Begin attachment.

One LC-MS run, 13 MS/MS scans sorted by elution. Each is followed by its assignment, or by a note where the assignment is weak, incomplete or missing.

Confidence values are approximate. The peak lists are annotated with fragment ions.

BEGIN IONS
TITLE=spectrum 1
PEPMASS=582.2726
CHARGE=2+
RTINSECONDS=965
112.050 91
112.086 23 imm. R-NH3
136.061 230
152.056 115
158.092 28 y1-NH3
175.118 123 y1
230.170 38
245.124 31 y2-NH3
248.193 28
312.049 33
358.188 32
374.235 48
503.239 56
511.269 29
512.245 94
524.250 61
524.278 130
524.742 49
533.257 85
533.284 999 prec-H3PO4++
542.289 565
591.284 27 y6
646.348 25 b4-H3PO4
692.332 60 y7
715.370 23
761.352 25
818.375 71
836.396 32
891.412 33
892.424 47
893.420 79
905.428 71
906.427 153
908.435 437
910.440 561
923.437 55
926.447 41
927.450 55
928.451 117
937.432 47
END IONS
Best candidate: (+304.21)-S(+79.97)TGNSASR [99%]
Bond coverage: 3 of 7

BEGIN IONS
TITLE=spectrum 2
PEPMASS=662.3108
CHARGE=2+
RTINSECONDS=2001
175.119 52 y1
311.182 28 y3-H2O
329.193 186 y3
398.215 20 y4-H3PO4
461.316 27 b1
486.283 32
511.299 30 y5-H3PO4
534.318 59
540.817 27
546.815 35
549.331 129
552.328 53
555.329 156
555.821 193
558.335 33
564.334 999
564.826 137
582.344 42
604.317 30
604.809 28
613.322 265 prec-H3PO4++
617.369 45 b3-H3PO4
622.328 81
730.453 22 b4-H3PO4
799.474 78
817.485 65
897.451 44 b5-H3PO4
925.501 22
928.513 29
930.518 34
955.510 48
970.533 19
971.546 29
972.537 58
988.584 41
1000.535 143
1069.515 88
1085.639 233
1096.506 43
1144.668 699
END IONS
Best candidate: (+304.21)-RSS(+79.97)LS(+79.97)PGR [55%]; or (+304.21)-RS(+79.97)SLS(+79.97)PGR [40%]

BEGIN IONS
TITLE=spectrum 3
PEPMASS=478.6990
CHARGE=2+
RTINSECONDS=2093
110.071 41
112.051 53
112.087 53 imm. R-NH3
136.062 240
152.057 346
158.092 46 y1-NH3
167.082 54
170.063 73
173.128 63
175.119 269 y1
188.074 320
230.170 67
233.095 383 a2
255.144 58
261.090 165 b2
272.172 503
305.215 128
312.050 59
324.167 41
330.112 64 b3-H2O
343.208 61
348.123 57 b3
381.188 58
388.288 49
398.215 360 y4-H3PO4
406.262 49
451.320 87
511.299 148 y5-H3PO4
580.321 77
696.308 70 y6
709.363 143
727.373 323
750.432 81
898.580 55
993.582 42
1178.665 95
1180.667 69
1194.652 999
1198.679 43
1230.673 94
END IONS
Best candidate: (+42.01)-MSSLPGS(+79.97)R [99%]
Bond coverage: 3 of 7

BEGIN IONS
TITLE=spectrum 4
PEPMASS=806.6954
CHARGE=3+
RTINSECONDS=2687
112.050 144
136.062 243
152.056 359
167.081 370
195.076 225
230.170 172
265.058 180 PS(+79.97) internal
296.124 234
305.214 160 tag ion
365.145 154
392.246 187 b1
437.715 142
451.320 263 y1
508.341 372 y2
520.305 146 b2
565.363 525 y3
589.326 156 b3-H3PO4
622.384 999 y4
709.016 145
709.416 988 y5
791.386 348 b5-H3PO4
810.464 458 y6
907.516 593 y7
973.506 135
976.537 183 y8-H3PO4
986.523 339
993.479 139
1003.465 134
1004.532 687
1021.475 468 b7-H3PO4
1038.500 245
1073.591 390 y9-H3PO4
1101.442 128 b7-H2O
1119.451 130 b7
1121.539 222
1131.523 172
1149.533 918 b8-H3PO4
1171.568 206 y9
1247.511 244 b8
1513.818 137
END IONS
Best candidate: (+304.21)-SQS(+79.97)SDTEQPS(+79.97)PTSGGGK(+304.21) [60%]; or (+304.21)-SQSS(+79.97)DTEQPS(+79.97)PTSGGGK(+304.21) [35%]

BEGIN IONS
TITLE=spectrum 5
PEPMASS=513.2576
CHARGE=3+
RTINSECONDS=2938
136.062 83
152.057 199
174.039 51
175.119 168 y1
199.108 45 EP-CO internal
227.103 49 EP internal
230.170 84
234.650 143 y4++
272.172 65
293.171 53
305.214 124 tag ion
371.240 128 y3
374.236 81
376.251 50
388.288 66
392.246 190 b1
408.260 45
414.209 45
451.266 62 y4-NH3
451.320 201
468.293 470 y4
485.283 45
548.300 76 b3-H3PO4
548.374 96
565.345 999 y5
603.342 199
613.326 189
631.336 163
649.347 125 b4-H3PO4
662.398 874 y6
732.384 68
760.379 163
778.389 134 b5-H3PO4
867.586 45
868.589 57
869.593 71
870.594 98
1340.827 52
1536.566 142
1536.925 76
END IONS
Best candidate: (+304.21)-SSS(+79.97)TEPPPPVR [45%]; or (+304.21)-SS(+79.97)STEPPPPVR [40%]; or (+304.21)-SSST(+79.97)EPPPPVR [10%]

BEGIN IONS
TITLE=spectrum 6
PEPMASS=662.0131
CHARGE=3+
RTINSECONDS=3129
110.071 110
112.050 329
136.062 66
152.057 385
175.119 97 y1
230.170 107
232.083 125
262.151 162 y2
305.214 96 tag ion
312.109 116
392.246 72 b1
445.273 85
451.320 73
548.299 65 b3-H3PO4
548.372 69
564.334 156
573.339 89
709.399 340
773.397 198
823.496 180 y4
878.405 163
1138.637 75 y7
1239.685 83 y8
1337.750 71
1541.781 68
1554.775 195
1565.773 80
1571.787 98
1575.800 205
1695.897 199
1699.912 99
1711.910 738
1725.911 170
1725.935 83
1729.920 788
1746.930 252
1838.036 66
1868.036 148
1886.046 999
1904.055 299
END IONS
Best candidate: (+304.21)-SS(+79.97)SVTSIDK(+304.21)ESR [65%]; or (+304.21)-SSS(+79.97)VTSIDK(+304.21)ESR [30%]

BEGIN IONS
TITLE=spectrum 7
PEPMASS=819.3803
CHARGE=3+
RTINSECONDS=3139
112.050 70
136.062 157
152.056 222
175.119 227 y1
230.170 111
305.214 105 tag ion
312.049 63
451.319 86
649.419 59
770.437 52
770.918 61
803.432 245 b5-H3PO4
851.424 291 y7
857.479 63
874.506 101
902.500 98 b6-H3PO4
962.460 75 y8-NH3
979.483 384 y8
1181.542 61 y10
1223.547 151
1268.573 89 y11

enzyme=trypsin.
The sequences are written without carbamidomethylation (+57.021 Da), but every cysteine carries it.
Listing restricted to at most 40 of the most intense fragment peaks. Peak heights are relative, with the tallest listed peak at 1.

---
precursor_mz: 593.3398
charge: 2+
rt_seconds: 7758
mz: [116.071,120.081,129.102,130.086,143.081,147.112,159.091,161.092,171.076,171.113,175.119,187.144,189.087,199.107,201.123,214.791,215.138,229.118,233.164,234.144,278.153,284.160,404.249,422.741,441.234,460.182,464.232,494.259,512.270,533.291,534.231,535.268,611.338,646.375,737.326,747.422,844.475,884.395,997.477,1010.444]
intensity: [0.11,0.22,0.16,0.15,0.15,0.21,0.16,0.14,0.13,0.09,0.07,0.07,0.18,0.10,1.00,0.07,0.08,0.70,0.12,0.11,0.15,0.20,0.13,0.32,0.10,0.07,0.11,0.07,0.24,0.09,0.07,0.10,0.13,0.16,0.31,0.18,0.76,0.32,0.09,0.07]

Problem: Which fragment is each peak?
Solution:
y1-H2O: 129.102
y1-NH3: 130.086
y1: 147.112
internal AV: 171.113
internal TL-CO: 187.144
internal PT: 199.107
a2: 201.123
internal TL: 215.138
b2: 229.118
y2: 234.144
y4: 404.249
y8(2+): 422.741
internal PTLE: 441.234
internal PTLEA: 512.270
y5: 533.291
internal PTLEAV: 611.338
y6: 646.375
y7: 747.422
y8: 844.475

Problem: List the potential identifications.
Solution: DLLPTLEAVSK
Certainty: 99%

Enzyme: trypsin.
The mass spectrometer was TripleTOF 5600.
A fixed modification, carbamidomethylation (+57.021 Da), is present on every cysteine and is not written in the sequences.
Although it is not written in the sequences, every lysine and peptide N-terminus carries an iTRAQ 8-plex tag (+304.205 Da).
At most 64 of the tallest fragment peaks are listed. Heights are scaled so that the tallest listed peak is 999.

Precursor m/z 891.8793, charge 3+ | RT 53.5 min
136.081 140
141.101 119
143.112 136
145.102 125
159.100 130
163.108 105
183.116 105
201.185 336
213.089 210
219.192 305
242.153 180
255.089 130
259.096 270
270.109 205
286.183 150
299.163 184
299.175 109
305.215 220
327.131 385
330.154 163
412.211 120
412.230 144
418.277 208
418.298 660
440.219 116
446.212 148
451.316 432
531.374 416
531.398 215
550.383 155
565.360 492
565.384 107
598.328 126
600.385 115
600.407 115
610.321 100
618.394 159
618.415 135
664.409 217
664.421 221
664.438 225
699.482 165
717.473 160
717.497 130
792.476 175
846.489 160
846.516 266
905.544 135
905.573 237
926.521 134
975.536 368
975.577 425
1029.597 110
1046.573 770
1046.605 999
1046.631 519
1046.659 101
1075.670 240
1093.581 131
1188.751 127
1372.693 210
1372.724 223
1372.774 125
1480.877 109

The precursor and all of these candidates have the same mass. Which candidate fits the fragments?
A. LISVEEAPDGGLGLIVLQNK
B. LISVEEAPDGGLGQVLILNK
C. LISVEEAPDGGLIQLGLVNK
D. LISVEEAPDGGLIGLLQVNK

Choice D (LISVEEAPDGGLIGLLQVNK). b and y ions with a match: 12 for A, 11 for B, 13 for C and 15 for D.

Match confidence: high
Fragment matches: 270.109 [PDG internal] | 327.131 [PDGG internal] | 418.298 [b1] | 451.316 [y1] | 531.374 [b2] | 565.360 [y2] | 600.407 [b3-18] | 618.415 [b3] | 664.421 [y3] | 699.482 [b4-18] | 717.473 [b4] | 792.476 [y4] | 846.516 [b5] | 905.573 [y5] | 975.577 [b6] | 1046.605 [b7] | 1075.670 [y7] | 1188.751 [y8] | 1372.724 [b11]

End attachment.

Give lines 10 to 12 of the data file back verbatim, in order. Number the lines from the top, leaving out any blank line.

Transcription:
136.061 230
152.056 115
158.092 28 y1-NH3